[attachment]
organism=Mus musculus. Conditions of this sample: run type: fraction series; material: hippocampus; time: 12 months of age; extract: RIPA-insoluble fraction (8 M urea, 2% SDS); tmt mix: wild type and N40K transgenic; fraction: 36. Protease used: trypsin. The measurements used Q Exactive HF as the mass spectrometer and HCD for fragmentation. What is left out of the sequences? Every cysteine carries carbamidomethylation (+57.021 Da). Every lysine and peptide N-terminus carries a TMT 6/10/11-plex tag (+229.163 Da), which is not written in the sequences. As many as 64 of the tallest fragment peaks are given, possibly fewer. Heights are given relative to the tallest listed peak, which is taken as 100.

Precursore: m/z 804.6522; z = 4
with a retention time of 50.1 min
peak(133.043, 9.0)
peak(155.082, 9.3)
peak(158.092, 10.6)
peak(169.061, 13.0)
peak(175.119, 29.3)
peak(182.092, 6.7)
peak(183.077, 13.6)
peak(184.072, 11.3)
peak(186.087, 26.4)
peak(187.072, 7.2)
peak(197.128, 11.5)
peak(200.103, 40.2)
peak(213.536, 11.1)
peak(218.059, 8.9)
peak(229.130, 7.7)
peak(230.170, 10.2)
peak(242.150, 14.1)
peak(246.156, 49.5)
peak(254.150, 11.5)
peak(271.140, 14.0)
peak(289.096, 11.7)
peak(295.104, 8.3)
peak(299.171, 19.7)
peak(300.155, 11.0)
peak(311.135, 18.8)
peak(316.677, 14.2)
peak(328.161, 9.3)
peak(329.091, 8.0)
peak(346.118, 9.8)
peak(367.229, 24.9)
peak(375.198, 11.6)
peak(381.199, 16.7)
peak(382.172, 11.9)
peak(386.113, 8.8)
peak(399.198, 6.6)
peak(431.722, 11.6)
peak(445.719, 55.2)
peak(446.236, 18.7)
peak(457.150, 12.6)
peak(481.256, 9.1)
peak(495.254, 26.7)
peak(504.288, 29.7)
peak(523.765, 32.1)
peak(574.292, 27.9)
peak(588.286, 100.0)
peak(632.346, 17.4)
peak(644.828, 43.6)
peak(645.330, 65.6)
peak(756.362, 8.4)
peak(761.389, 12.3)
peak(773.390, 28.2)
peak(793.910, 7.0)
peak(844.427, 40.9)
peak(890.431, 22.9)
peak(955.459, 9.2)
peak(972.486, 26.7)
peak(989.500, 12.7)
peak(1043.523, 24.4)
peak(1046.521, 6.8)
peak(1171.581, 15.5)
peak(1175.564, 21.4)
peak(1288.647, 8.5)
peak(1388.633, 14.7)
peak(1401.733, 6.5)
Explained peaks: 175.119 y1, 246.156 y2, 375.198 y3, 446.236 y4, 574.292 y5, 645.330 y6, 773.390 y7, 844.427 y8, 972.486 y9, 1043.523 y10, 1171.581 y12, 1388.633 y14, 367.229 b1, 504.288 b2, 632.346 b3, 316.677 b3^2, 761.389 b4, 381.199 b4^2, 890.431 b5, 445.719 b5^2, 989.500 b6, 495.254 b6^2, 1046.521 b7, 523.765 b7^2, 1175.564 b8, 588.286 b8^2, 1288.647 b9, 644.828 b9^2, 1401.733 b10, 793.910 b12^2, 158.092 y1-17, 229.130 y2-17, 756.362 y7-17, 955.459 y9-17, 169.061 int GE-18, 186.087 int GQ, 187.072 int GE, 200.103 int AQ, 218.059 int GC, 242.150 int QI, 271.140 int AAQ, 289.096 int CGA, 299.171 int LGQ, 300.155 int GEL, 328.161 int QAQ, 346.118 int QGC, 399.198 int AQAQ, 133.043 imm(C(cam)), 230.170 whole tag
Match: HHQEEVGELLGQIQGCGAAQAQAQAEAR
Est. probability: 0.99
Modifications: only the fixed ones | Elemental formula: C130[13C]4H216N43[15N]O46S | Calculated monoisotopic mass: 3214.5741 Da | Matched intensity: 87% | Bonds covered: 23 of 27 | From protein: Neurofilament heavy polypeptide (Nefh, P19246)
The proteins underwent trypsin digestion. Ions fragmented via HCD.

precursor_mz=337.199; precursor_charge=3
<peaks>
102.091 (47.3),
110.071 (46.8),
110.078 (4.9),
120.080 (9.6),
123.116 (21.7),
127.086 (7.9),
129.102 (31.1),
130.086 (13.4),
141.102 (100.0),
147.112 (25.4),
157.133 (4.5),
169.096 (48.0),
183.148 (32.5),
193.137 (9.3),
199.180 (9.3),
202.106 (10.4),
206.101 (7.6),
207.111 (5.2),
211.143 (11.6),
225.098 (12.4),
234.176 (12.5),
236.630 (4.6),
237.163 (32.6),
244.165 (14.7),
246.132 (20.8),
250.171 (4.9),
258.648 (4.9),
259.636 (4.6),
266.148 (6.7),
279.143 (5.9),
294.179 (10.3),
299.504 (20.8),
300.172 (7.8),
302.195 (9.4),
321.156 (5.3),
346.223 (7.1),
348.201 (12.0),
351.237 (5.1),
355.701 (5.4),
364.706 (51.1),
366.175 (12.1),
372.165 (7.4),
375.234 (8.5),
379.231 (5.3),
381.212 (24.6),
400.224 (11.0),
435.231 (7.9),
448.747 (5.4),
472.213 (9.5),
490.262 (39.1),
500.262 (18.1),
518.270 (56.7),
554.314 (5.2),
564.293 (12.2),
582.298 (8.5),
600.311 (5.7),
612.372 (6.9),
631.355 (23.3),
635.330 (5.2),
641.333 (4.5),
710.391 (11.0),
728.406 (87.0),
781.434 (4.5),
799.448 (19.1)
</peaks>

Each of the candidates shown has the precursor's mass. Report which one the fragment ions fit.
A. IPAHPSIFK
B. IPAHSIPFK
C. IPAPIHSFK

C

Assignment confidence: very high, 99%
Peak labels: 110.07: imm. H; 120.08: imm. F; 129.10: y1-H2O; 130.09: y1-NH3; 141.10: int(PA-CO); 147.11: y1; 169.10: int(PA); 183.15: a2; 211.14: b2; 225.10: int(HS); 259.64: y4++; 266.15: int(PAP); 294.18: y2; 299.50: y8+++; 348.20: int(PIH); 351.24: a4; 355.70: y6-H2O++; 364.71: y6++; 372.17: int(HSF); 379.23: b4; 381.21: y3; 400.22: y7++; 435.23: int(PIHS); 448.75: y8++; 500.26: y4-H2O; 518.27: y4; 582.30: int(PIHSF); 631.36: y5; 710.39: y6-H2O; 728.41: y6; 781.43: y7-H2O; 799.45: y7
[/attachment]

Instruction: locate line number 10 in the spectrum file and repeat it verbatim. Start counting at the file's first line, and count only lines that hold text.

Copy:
peak(183.077, 13.6)